In a joint press release issued by both organisations, Chairman of the TRIP Group and travel risk expert Lloyd Figgins explained that he believes risk management is the key to getting business travel safely underway once again. “Rather than looking at the situation from a commercial perspective, what’s actually required is a risk management approach to getting people travelling again and that’s where the business travel industry comes into play,” he said. “Any return to international travel needs to be staged and thoroughly risk assessed in order that travellers and the public, both at home and abroad, can be best protected.
“Business travellers offer the opportunity to not only be the pioneers for a return to mainstream travel, but also to help restart the international economy. They and their employers are in a unique position and this could be used to help regenerate the industry.”
Identifying the key aspects that made business travellers better adapted to travel risk management measures, the TRIP Group and the BTA referenced the following:
- Employers have the opportunity to create robust Travel Risk Management (TRM) procedures, including the provision and use of PPE, training on safety protocols, transport provision upon arrival at the destination country, accommodation and meeting-place safety.
- Business travellers that are granted an exemption from quarantine in the destination country, would be able to would work from home for 14 days after their return from a business trip. Not only does this help ensure the safety of those non-travelling staff working in the same office, in the initial stages of any such trial (and because the numbers of those travelling would be relatively low), authorities at ports would be able to establish and trial health and security systems for when volume increases.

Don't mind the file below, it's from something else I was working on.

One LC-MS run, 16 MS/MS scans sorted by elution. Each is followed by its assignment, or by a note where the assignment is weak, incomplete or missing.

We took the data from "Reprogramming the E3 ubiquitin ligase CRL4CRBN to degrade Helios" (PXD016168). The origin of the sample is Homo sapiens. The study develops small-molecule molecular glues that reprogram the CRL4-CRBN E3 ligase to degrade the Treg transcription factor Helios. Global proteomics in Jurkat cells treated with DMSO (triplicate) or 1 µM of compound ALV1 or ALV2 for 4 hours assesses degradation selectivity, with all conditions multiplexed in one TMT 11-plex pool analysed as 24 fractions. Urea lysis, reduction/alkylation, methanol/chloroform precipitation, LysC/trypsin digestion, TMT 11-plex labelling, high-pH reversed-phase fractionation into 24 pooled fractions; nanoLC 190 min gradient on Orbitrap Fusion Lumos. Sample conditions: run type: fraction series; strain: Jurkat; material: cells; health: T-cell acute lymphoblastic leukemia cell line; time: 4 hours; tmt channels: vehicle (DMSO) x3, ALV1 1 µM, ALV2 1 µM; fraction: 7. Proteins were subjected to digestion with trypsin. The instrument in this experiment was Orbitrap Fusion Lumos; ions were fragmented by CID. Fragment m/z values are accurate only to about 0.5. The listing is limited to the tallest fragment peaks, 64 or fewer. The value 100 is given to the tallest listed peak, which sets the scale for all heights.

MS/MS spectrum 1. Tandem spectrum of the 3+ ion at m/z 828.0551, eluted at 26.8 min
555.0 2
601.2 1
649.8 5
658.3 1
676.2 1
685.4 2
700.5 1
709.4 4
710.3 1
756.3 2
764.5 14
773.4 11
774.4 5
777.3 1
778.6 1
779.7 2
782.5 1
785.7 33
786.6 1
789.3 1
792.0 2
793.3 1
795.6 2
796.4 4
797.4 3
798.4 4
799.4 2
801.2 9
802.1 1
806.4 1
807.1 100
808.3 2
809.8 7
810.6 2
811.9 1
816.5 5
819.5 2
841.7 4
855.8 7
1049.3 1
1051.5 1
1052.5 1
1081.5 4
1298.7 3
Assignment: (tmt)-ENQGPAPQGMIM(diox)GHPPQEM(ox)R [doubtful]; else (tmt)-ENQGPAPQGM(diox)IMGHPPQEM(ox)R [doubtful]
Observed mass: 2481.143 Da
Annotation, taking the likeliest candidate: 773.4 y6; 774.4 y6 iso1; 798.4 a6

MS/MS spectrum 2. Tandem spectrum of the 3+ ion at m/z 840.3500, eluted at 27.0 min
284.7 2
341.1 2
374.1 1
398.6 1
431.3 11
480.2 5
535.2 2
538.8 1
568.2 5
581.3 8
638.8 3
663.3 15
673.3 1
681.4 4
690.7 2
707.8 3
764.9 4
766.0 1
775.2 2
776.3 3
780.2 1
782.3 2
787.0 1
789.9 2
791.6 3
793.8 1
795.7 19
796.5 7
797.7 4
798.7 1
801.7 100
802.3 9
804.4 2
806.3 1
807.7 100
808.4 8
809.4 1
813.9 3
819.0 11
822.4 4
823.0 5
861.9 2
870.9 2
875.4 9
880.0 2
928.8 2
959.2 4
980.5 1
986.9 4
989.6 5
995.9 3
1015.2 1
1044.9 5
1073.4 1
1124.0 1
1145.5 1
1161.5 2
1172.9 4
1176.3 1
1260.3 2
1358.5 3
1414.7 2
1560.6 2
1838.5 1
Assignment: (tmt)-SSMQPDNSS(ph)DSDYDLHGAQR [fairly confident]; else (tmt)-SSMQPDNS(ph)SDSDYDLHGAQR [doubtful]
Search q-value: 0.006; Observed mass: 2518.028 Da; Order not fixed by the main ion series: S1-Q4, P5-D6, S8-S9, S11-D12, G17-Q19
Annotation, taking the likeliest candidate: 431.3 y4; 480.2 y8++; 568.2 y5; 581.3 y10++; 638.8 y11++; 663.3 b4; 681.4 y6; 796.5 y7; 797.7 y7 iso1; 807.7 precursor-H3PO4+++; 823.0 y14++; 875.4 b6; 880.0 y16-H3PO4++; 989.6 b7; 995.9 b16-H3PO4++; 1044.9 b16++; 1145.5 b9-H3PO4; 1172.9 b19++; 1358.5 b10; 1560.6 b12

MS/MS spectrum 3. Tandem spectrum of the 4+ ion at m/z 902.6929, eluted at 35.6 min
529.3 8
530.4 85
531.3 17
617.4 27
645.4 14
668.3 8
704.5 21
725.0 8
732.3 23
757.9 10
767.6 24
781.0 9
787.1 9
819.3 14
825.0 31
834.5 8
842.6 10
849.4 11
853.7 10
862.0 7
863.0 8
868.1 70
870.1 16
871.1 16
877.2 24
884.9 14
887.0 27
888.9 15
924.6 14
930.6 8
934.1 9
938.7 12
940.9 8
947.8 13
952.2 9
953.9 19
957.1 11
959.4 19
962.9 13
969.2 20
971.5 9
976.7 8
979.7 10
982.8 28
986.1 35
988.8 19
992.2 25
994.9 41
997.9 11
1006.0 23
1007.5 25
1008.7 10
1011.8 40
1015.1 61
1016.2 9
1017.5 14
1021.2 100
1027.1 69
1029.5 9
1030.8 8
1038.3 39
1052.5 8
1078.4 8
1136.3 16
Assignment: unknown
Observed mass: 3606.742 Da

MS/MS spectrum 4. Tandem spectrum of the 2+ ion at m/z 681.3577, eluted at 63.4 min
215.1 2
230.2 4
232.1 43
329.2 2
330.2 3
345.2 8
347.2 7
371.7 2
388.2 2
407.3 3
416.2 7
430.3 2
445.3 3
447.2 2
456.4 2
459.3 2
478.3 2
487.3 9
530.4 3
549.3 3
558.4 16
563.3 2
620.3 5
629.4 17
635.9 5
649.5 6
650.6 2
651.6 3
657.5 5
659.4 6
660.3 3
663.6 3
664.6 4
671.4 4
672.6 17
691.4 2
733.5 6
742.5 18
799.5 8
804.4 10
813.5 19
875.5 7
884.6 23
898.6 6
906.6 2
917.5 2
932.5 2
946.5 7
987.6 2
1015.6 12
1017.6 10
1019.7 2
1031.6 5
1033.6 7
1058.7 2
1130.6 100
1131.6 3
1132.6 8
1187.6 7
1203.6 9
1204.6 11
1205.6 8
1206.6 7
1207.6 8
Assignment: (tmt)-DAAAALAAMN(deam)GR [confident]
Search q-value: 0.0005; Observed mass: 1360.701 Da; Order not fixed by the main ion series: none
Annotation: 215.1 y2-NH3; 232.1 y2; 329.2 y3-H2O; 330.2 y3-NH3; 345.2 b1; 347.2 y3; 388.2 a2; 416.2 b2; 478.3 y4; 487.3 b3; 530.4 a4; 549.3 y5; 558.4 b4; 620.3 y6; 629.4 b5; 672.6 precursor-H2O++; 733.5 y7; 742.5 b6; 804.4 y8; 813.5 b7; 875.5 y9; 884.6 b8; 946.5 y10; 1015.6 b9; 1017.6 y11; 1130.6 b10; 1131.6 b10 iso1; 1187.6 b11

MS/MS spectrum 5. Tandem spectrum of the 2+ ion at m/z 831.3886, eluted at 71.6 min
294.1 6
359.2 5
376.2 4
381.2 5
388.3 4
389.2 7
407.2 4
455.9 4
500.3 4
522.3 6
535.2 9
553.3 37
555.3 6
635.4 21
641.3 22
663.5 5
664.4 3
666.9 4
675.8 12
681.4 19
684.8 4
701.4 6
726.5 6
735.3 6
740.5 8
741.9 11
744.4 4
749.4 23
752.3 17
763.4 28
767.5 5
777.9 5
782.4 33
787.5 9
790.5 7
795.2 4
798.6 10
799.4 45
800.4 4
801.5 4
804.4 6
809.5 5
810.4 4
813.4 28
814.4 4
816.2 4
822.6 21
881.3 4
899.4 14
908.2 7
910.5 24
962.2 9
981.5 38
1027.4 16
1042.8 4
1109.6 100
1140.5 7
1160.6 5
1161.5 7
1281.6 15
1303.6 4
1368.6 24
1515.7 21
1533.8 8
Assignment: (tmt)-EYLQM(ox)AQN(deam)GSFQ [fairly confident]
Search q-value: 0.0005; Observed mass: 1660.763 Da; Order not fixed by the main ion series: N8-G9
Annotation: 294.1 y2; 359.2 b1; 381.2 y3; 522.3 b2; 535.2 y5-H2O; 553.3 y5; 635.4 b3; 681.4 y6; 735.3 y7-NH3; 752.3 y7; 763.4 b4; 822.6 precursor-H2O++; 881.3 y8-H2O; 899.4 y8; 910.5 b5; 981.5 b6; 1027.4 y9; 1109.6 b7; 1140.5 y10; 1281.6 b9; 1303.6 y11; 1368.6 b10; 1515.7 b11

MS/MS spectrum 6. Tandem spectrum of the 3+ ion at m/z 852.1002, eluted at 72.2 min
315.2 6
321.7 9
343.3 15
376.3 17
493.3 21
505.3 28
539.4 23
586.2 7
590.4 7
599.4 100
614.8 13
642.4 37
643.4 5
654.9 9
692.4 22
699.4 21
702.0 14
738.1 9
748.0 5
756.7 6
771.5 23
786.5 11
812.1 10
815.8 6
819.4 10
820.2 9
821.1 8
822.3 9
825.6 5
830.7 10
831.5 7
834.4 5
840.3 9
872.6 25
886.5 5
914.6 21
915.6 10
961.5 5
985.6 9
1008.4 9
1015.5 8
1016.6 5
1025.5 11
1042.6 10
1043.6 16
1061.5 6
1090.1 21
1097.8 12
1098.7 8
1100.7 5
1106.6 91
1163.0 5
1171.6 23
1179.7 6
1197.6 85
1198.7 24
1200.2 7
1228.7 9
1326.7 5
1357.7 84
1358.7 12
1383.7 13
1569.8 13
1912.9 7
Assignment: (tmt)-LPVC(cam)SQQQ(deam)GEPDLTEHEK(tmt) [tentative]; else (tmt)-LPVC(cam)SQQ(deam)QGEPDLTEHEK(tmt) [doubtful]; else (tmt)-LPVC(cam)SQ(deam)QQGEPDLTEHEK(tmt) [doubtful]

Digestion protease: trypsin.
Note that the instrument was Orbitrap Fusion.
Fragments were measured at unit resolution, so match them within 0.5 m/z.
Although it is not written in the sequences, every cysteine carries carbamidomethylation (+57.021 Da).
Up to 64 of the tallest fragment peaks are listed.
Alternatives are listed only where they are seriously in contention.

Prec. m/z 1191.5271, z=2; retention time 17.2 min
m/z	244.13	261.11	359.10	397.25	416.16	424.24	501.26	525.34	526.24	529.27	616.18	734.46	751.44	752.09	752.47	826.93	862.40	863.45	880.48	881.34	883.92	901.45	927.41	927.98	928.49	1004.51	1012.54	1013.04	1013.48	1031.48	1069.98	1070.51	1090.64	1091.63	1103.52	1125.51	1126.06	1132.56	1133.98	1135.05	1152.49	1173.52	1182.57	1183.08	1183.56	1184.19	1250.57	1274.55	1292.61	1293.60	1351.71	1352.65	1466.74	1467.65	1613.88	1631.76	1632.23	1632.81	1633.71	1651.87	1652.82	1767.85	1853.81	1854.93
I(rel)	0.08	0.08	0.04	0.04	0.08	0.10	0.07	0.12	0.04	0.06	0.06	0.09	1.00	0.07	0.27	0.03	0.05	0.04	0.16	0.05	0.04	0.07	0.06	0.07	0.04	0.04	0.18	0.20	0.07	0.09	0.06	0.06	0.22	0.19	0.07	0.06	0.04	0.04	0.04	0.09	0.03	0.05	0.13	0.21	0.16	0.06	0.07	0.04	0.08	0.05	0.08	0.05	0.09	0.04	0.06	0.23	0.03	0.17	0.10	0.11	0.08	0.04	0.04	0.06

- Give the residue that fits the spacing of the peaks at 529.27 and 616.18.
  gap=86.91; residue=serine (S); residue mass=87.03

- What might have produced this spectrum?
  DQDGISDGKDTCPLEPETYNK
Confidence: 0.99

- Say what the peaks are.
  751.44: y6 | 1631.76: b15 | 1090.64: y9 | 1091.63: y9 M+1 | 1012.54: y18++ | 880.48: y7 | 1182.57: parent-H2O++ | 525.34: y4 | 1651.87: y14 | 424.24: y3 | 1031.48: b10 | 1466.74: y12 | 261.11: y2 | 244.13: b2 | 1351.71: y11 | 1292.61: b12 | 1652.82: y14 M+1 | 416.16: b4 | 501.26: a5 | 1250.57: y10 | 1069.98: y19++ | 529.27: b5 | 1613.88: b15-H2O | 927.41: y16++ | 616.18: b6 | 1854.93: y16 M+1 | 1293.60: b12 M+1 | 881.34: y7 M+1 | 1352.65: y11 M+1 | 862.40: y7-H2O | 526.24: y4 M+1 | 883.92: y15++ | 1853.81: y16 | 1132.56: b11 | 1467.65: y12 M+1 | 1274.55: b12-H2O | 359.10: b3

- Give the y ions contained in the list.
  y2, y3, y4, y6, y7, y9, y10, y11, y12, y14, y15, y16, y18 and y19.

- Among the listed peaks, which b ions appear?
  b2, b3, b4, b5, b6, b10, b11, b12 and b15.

- The TRIP Group and the BTA also cited health monitoring through HR and Occupational Health Departments, the provision of testing kits, and rolling out immunity passports that could be used in the same way Yellow Fever certificates are required in certain countries around the world.
Commenting on the importance of quarantining exceptions for business travellers, Clive Wrattan, CEO of the BTA, said: “Business travel would normally contribute £600 million a day to UK GDP, the current 14-day quarantine makes this impossible. We want the industry and government to come together to quickly find a workable solution that safeguards health and promotes economic growth. Creating a travel risk system is a great step towards combining these forces.”
Lloyd added: “Only by taking this measured and systematic style of approach can governments and businesses move forward in the fight to get travel moving again. Once a successful trial period has been completed, the industry would have a much better picture of where it is and what the next steps need to be. Employers are already in a position to provide comprehensive risk assessments, as well as their emergency response and evacuation plans, in order to reassure travellers of what will happen in the event of a second (or third) wave of Covid-19.”
And ITIJ notes that with statistics such as those recently published by LuggageHero popping up, which revealed that the demand for business travel overtook that of international holiday travel in May, it certainly seems likely that travellers appear to have more confidence with the risk management and overall organisation procedures involved in business travel.
Certainly, as The TRIP Group and the BTA reason, the business travel industry could well hold the key to consumers taking their next holiday. But it’s up to local governments to first layout the necessary entry requirements and quarantining exemptions for business travellers before the industry can reach that stage.